FALL RIVER — At the far east end of Bedford Street, a granite tower rises 120 feet to the sky like a turret from a medieval castle. It’s one of Fall River’s most distinctive historic buildings — but kept just out of reach of the public behind a “no trespassing” sign.
That doesn’t mean it’s off-limits, though. The Water Department cares for several historic properties unlike anything else in the city, and anyone can see them — you just need to ask.
“If anybody’s ever interested in a tour, they can contact any of the Water Department numbers,” said Paul Ferland, director of Community Utilities.
The city’s standpipe water tower, the old pumping station along the banks of the North Watuppa Pond, the remains of the Watuppa ice house, and what’s left of Spencer Borden’s mansion Interlachen — all of them belong to the public.
“All that area is posted and people aren’t allowed to trespass at their own will, but we do offer guided tours as long as staffing is available to provide those tours,” Ferland said.
Inside the old water tower, Watuppa Pond ice house, Interlachen and more
The city’s water tower stands along Bedford Street, a few hundred feet from Stonehaven Road. Built in 1875, the tower’s interior features a winding staircase leading to a balcony near its top, and it’s capped by a copper roof. It was used to pump water to some of the city’s highest-elevated neighborhoods.
Farther down Bedford Street are the city’s 1873 water pumping station and intake house. On Jan. 5, 150 years ago, the city started pumping water from Watuppa Pond through that pump station into the city’s water system.
The city’s waterworks buildings were constructed at a time when the population was soaring and the city embarked on a major expansion of water lines. The building still contains antique pumping equipment from its early days.
“We’ve invested a fair amount of our money, as well as grant money, to stabilize those buildings to make sure they don’t deteriorate to the point where they wouldn’t be able to be usable in the future if we decided to,” said Ferland.
The Cook & Durfee Ice House is visible to drivers headed north on Route 24, perched along the pond’s banks on Interlachen Island. Stone walls about 50 feet high soar above the overgrowth, the only remnants of the business. Built in 1864, the business harvested blocks of ice from the pond and carried them to customers in the city before there was household refrigeration.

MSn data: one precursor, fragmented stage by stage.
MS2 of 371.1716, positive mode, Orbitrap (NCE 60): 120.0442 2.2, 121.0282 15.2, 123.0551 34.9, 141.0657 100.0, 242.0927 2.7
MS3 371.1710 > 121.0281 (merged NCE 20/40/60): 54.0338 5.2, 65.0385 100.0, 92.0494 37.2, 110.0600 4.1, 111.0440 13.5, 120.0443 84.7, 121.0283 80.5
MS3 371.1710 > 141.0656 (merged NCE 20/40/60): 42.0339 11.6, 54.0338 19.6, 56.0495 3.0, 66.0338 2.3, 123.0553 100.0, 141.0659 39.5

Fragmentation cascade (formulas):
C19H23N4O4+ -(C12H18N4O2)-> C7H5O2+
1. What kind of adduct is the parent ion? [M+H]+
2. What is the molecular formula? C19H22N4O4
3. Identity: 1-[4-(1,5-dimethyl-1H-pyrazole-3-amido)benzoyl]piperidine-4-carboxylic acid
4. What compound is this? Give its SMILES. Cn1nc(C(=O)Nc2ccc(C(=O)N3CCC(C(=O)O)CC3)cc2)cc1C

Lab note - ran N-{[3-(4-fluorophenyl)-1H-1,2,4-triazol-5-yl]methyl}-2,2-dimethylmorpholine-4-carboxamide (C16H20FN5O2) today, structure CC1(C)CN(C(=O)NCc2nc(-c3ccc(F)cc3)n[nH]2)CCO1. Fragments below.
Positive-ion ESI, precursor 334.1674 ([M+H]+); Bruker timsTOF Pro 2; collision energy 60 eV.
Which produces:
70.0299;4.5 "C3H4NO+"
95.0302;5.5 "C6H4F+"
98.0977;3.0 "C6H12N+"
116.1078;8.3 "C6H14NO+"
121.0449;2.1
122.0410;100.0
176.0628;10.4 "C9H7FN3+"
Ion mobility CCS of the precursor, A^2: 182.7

Fall River Wonders: What was Spencer Borden’s estate Interlachen like, and where was it?
And elsewhere on the island is what’s left of Interlachen, an opulent mansion once owned by industrialist Col. Spencer Borden. The estate, dating to the late 19th and early 20th centuries, was once home to a massive neoclassical house, two or three barns, an electrified bell tower, a stable, possibly even a tennis court. The Borden family sold the house in 1926, and within a decade the estate became neglected. It was demolished in 1938. What remains is the foundation — though a careful look can reveal decorative flagstone pavers still embedded in the ground.
All are on property owned by the Water Department around North Watuppa Pond, the city’s protected water supply.
Open house possible in spring; here’s how to get a tour
The Water Department has recently completed the construction of its new headquarters on Bedford Street, replacing an aging administration building built in the 1920s. That building will be demolished in spring of 2024. Ferland said he hopes at that time to hold an open house for its new digs along with tours of those historic properties.
But in the meantime — and at any subsequent time — Ferland said if there’s enough public interest, he’s happy to schedule public tours of the Water Department’s properties. The one bottleneck is making sure he has the staff to guide visitors. But Ferland said he enjoys using the chance to teach people about Fall River’s history and how its water supply works.
The Water Department is available at 508-324-2330 or by emailing [email protected].
“I like to use any type of tours that I do as an educational moment to try to teach people, when they turn the faucet on, how the water comes out,” Ferland said.
“Whenever I go and talk at schools, one of the first questions I ask the students is, ‘How many people have used the product that we make? How many people have used it today?’ Nobody ever raises their hand,” he said, laughing. “Who’s washing their hands or going to the bathroom? People just don’t understand what it takes to get the water to their faucet, and then take it after they use it.”
Dan Medeiros can be reached at [email protected]. Support local journalism by purchasing a digital or print subscription to The Herald News today.